≡ Menu
Share
Ed. Note: This is the fourth in a series of blogs about our visit to Amma’s Public Program in Marlborough, Mass. on July 14, 2012.  Please also see:
Pt. 1 – The Arrival (Photos/Video Link)
Pt. 2 – Spellbound by Satsang with Amma (Quotes/Photos/Video Link)
Pt. 3 –  Devi Bhajans, Sung by the Devi (Photos/Video)

Prelude to Darshan: Fire & Flowers

After her radiant arrival and stirring satsang, Amma sang bhajans with us for over an hour, lifting her arms to the heavens, gathering energy and sending it out, laughing heartily, and crying out “Jai Ma!” throughout it all.

The final rite before darshan with Amma began was the “waving of the light” (Aarthi), a traditional ritual in which camphor is ceremoniously burned on a platter before the guru.  Pairs of devotees waved a silver platter with little brass-colored pots of smoking camphor back and forth in front of Amma as she tossed handful after handful of flower petals onto them.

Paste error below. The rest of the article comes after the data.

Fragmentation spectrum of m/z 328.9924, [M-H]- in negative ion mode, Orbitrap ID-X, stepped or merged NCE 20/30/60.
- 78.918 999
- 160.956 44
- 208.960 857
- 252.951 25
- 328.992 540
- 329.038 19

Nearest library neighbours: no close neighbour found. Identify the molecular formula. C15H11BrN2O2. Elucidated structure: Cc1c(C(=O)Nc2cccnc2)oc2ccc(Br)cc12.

By the third round, Amma’s lap was strewn with petals, and the devotees in the front had petals in their hair and all about.  Each aspect of this sacred ritual has deep symbolism; camphor leaves no trace as it burns and is symbolic of the dissipation of the devotee’s ego in order that they may become one with the Divine.

About that Hug…

When it was time for darshan to begin, Amma moved to the floor in front of the stage, where she was situated at the end of a two-lane darshan line consisting of rows of chairs.  If you’ve ever been to see Amma, you know the drill. You get a token at the beginning of the evening with an assigned letter/number combo, then you wait for it to be your turn.

I had number U-1,  which meant I was in for a long wait as they made their way, slowly, through the alphabet.  Nothing to do but sit and soak up the bhajans, which continued throughout the night by a changing cast of musicians.

Finally, around 3:30 a.m., my number came up. The hall was still quite crowded, and Amma showed no signs of slowing down or taking a break, even though she had been hugging people for over five hours nonstop. The “chair line” was moving quite fast when I entered it: no sooner did I sit down when I had to stand and move to the next chair. It was somewhat comical, like a game of musical chairs on the way to receive the Guru’s graces.